In the early days of your startup, the Founding CTO is shipping code at record speed! The product is hitting every milestone, the team is on-boarding customers and building towards a prosperous future. The CTO is the hero of this early-days story.
Then you need to grow your team. As it turns out—to nobody’s surprise—hiring people is hard. Hiring developers and ensuring they are successful in their roles is even harder!
Hiring doesn’t end with signing of contract; it extends into on-boarding, training, integrating into the team, working together to establish cultural norms, and building trust and reliance on your developers to collaborate and move the business forward! These are all operational and growth concerns that somebody has to lead and focus on.
As the business, the team, and the technology platform grows, suddenly the CTO is no longer shipping code as fast as before, the velocity of your delivery is slowing down, more and more bugs are surfacing, and it takes even longer to fix them!
Those early days of growth and team building are crucial to culture building. And sadly, for a small startup, there is not enough time to do that AND continue delivering product features at the same velocity. Hero mode doesn’t work for a team bigger than one.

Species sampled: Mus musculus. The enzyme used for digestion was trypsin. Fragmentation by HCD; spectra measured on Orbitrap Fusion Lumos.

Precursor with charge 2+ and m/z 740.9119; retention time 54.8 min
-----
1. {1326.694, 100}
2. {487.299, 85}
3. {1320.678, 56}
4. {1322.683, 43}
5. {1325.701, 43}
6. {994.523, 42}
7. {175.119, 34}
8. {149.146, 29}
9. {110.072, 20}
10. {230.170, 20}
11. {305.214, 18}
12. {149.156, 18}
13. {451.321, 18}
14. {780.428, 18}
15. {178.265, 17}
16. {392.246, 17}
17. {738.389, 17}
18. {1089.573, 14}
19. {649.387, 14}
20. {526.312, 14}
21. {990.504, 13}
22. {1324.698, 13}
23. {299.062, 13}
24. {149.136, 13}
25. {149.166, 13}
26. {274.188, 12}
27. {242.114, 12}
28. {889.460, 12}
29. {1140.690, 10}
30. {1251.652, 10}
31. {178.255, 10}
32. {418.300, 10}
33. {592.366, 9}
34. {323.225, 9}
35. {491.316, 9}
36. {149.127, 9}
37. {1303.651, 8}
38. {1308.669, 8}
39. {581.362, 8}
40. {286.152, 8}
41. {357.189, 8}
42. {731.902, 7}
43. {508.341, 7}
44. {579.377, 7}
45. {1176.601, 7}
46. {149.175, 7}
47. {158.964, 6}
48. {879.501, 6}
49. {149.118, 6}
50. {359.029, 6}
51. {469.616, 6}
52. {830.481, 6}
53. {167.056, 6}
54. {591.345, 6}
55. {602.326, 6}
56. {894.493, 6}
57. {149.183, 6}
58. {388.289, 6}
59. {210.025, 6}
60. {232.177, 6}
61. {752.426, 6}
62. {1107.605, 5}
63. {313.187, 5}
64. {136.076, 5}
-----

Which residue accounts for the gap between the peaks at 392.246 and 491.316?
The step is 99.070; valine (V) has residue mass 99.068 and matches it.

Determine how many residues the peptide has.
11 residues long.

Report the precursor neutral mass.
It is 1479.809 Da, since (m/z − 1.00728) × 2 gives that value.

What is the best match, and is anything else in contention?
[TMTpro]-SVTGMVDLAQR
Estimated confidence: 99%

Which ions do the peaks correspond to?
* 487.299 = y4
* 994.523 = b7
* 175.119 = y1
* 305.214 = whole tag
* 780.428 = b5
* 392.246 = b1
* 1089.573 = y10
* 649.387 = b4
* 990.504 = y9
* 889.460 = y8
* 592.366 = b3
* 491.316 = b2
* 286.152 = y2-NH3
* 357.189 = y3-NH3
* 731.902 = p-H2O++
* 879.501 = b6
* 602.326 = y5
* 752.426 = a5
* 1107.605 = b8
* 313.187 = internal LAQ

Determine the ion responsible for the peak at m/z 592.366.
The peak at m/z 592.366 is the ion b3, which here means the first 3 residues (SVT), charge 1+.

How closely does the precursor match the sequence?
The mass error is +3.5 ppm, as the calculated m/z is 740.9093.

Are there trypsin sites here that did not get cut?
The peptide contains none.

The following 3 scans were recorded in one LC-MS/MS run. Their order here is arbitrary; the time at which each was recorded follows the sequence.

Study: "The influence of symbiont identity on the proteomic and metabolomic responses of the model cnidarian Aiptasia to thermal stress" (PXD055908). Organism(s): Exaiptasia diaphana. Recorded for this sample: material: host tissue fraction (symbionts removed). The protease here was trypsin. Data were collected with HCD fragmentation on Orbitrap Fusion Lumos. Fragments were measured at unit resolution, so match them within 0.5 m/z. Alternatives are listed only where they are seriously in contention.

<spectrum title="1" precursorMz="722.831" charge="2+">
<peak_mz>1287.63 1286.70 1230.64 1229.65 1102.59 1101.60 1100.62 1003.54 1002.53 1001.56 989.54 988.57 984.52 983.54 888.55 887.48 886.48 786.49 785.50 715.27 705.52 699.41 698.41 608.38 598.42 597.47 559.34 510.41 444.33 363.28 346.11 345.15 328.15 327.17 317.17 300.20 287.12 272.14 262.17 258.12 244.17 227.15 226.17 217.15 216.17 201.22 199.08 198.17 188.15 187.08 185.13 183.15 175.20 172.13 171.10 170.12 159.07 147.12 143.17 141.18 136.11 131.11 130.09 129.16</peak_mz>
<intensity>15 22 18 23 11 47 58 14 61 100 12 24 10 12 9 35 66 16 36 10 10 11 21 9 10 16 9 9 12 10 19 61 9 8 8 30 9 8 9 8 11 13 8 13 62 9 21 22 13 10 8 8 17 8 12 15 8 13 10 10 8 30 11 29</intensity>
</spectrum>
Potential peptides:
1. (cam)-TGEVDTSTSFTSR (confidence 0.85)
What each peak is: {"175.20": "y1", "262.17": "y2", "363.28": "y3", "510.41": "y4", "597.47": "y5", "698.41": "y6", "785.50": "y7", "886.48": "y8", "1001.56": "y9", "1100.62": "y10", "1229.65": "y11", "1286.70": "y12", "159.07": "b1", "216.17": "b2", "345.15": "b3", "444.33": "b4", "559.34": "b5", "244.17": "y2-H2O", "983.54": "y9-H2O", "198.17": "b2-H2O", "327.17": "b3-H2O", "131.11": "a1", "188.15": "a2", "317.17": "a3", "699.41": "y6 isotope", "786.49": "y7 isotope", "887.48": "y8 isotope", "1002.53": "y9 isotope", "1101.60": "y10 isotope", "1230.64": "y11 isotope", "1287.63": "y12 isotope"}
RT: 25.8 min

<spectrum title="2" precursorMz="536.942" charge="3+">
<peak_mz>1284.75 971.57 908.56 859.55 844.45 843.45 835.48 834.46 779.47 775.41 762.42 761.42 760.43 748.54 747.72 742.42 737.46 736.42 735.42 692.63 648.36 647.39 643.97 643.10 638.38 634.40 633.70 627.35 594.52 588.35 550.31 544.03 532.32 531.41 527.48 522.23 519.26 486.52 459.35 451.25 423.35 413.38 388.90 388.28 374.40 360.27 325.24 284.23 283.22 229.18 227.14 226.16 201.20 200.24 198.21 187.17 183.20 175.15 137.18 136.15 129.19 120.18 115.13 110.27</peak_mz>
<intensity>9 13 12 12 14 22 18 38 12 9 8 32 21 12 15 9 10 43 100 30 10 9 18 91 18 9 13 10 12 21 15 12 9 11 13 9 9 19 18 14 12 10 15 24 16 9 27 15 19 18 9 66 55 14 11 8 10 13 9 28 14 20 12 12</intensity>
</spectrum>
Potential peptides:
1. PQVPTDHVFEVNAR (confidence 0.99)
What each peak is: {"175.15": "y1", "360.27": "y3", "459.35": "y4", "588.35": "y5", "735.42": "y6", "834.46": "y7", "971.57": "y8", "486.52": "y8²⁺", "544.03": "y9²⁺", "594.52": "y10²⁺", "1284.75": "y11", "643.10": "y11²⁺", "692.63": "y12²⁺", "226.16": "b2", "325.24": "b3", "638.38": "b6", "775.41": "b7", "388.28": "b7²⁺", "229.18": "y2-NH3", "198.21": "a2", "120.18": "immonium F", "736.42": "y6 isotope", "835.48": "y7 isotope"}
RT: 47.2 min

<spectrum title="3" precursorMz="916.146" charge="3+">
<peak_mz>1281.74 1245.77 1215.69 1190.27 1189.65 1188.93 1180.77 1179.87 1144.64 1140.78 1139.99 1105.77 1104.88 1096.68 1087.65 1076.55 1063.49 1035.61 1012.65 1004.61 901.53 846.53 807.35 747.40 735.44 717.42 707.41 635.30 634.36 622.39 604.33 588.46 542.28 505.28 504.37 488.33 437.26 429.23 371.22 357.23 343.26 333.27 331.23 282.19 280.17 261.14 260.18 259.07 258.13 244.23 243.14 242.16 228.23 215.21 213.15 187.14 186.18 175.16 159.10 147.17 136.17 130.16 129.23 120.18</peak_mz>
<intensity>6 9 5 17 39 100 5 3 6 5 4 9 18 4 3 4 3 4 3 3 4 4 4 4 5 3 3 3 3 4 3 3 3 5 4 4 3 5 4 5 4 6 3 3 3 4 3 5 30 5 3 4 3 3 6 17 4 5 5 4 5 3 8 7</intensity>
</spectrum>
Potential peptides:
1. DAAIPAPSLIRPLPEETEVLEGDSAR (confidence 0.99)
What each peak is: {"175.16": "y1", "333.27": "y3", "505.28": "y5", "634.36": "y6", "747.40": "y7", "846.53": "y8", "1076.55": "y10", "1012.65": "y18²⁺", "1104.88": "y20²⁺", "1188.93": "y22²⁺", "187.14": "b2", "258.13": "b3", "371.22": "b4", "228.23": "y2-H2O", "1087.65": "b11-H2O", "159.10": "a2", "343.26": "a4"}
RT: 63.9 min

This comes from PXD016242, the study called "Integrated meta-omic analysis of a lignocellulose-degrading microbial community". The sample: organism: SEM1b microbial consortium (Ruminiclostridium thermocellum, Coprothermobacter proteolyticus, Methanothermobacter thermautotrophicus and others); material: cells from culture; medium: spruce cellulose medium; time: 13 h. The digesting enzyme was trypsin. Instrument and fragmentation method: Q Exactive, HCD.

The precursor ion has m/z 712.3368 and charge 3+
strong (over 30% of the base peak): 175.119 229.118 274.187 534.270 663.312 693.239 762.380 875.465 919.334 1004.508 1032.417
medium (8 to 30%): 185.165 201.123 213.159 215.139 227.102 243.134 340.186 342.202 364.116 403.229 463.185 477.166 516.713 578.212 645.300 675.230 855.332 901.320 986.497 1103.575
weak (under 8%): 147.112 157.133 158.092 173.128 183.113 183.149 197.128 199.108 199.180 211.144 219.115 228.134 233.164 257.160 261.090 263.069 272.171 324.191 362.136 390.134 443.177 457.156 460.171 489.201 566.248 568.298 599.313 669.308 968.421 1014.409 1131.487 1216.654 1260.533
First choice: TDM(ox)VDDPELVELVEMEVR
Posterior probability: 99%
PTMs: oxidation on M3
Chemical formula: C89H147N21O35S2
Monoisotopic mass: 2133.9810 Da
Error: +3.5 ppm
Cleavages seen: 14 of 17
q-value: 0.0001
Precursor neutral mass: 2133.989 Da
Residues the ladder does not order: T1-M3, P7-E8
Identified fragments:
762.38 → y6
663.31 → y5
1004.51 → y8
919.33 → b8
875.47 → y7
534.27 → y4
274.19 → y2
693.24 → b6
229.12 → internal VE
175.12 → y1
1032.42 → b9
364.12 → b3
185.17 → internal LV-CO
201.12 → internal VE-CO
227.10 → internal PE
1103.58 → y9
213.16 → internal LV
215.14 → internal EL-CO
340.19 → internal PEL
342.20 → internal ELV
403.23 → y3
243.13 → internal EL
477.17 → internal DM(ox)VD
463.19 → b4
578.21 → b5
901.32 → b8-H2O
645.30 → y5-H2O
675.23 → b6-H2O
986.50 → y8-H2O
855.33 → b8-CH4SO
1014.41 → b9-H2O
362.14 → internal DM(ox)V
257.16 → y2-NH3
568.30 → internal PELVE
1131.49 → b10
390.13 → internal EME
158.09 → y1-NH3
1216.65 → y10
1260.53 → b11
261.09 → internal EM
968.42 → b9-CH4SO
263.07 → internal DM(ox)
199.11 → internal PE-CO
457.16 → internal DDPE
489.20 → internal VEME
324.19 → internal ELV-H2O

Some CTOs sacrifice the culture and team building parts, to keep the velocity going by focusing on shipping code. Others will focus on culture over product, and sacrifice customers and potentially negatively impact the business’s survival.
There are no easy answers here, and it’s impossible to do everything at once and still give each side an appropriate amount of focus. There will be pain and debt to accumulate here, either cultural or technical debt, and so long as you measure and consciously choose a path while putting aside time in the future to pay back that debt, you should be able to persevere through it.
Many startups, though, do not survive this stage.
Founding CTOs have no choice but to learn on the job. Regardless of the product you’re building, there is always something new to learn or something different to apply your prior experience to.
Most founding CTOs come from a background of software development experience, that is: being a hands-on developer with a breadth of experience that you can build an end-to-end solution and go-to-market with a functional minimum viable product.
That experience is typically very tactical in nature, given the background.
A CTO needs to be able to operate and be experienced in many areas beyond just the tactical:
Write the code, track issues, manage a backlog, manage infrastructure, do code reviews, monitor deployments, and improve performance, among other things.
The CTO is effectively the Principal Engineer from Day 1. As the team grows and the tactical roles & responsibilities are distributed, the balance tilts from being a hands-on CTO to a Consulting CTO. You may not be looking at the code every day, but the team can still come to you for practical advice to solve tactical, technical problems.
- How does the technology investment of today align with the long term vision of the business?